- Launch UN Prohibition Campaign
- Leaflet Justice Action distributed at the 10th National Seclusion and Restraint Reduction Forum
Mental health patients possess the same human rights as every other individual in the world. According to both international and national law, they should be treated as citizens entitled to community support. Mental health facilities have a duty to care for patients in a humane, respectful manner. However the reality is that they are granted unbounded discretionary power to force vulnerable patients to take medication whenever the professionals believe it is appropriate. Overpowering the consumer in the form of seclusion and restraint has recently been examined by the 10th National Forum for the Reduction of Seclusion and Restraint, held in May 2015, as well as at the 9th National Seclusion and Restraint Reduction Forum, in 2013. It is the easiest management tool to keep people sedated sitting or lying down, and not help them to recovery.
Kerry O’Malley is a 71-year-old woman whose involvement in the mental health system over the last 47 years has revealed the extent to which draconian control and dismissal of individual autonomy is entrenched in the culture of Australia’s mental health system. She has been subjected multiple times to Community Treatment Orders (CTOs) and forcibly medicated with severe physical and social side effects. Working with Justice Action, Kerry was successful in having a CTO removed by the NSW Mental Health Review Tribunal in May 2015. However the Health Department once again imposed a CTO on her in April this year, but the Tribunal refused to revoke it in an August hearing. For more information, click here.
Abuse and Neglect
The sustained use of seclusion and restraint reflects the need for systemic change in Australia’s mental health system. Improving mental health care hence requires the prioritisation of consumer autonomy and the development of alternative care practices. Greater oversight and accountability must be achieved to ensure that out-dated and harmful practices are abandoned in favour of treatment that takes a patient-centred and evidence-based approach.
Miriam Merten Overview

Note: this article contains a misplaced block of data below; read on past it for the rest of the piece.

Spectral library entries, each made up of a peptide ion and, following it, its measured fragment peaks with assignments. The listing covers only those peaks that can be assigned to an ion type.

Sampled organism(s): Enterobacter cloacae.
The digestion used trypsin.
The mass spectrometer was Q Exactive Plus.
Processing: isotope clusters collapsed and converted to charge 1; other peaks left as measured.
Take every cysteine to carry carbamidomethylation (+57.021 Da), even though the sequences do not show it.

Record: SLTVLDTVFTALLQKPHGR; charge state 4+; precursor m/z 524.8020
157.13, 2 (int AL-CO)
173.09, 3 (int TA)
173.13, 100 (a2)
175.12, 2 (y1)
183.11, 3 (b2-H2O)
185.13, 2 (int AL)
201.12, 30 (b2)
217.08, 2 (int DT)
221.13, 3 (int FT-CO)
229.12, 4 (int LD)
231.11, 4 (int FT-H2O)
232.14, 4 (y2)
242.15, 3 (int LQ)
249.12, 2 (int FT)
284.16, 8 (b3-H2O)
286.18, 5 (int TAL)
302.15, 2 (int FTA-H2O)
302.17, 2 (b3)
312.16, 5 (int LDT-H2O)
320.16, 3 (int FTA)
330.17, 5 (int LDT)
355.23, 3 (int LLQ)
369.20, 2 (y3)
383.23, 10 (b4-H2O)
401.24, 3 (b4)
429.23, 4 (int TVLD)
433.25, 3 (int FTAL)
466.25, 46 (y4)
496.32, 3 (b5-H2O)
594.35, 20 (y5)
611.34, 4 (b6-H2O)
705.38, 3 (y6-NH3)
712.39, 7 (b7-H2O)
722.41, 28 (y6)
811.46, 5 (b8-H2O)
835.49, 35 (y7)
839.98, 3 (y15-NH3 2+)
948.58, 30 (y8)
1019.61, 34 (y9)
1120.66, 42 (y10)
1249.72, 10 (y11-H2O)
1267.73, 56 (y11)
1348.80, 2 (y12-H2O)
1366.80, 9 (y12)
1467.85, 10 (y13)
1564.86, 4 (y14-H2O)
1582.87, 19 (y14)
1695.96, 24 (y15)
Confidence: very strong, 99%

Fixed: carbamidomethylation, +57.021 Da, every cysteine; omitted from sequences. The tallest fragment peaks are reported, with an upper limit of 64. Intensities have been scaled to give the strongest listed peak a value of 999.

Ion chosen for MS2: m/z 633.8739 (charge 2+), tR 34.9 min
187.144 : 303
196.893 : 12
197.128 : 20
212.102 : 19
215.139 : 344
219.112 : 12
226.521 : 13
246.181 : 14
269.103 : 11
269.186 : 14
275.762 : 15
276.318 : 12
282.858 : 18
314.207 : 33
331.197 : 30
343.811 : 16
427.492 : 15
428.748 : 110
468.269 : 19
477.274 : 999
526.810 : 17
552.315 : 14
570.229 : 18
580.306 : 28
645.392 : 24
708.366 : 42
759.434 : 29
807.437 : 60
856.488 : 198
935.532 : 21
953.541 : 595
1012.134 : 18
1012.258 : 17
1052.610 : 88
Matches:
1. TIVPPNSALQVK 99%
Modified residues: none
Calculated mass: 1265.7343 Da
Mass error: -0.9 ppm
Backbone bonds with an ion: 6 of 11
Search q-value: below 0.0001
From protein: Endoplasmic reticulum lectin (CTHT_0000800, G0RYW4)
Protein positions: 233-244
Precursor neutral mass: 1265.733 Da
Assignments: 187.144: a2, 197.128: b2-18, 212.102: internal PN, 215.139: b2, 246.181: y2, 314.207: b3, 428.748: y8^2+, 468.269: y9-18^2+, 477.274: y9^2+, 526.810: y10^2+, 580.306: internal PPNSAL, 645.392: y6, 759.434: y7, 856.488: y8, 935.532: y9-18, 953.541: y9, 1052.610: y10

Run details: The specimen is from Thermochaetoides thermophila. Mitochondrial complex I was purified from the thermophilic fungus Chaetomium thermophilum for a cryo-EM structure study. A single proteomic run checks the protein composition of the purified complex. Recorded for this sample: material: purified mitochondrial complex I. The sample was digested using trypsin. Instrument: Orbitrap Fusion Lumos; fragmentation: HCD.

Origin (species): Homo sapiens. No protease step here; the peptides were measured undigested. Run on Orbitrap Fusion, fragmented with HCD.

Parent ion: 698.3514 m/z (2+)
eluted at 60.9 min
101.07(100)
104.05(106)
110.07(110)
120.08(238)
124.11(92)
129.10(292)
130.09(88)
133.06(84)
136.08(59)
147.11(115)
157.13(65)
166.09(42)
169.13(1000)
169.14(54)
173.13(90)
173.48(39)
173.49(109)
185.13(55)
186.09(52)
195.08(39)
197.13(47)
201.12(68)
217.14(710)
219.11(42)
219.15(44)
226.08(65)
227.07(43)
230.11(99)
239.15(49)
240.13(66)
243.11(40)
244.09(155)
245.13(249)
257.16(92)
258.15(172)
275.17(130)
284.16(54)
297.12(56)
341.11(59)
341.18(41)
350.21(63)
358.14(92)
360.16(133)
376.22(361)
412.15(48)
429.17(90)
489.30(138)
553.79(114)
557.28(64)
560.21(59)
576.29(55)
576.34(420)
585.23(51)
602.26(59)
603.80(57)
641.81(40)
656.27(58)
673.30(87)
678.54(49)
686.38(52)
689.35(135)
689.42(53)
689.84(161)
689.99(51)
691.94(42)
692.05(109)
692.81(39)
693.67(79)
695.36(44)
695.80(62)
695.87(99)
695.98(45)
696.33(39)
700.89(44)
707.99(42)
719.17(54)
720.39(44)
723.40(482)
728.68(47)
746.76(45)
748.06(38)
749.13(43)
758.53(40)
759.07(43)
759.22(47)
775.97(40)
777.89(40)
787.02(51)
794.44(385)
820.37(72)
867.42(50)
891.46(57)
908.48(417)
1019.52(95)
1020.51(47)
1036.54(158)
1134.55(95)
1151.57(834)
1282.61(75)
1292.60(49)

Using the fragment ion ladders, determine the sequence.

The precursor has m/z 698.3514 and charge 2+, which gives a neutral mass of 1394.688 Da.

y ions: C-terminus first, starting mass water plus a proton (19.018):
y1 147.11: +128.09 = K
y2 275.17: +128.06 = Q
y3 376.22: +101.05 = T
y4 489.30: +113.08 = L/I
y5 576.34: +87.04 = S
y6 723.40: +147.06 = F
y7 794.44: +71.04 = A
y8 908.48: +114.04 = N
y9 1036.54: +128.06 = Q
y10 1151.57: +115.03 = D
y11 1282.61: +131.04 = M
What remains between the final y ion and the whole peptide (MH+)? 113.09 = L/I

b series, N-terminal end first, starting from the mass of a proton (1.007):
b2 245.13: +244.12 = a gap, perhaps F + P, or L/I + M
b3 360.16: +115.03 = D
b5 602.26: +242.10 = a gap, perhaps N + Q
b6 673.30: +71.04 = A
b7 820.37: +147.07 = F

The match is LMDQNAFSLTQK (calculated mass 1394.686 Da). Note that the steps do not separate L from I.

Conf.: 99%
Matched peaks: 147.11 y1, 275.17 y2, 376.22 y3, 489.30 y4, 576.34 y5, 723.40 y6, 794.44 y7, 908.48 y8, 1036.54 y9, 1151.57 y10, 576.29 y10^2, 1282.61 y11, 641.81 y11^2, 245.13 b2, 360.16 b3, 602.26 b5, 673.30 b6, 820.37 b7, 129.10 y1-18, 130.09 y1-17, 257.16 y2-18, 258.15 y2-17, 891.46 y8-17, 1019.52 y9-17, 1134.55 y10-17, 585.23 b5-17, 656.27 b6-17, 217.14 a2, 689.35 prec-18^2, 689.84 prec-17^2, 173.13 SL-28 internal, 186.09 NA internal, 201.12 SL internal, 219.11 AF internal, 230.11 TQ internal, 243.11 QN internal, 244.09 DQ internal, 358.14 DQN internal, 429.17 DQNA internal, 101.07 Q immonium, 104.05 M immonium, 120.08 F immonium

Justice Action submitted a report to the NSW Health Department Inquiry after the death of Miriam Merten, mother of two and a mental health patient from Lismore Base Hospital. Miriam died on 3rd June 2014 from injuries sustained during her time in seclusion. The horrific nature of Miriam’s treatment was evidenced with shocking CCTV footage of her final hours, exposing the lack of care from the NSW Health Staff at Lismore Base Hospital along with their abject failure to intervene in her untimely death.
Ms Merten died in 2014 from a brain injury after she fell more than 20 times whilst in the care of the Mental Health Unit of Lismore Base Hospital. The coronial inquest into Ms Merten’s death found that Ms Merton died from a "traumatic brain injury caused by numerous falls and the self-beating of her head on various surfaces, the latter not done with the intention of taking her life". Disturbing CCTV footage of the neglected, blood and faeces splattered, Ms Merten wondering the corridors of the Lismore facility on the night of her death have emerged, and be viewed at http://www.abc.net.au/news/2017-05-12/nsw-government-inquiry-lismore-mum-miriam-merten-death/8521198
Justice Action Publications
Mental Health Accountability and Chemical Restraint: Research and Recommendationsis a Justice Action study into mental health consumer preferences regarding medication and the willingness of authorities to consider collecting this data.
Mad in Australia: This publication exposes the history of abuse of mental health patients in historical and cultural context. It identifies how the culture of doctors forcing medication on mental health patients began, in breach of their ethical obligations, and against the evidence of its effectiveness. It also offers solutions.
The Emperor has no clothes: Justice Health’s lack of concern for the welfare of its clients is blindingly obvious and yet the health industry still pretends it is fulfilling its obligations.
Justice Action's paper presented at Justice Health in Australia: Equity in Health Care, 15 August 2012. Available in mp3 format here.
The Our Pick Report: This report written by Justice Action concerning the state of mental health in Australia. Justice Action decided to focus on the mental health area after it had become apparent that a new strategy was required to defend community interest and prisoners' rights against the law and the added effects of tension, boredom, powerlessness and isolation occuring in imprisonment. Many prisoners become forensic patients or remain in prison under medication: the rates of major mental illness in prisons have been found to be three times higher tha that of the general population. This report confront the abuse of 'care' in mental health and prisons.
Mental illness policy issues: There are serious failings in the way that public policy addresses mental illness in our society. The most serious failings as well as other inherent issues within mental health have been identified that is broadly reflected in Mental Illness Policy Issues. The single greatest cause of distress and difficulty; to the greatest proportion of those living with mental illness, is the way our society responds to them.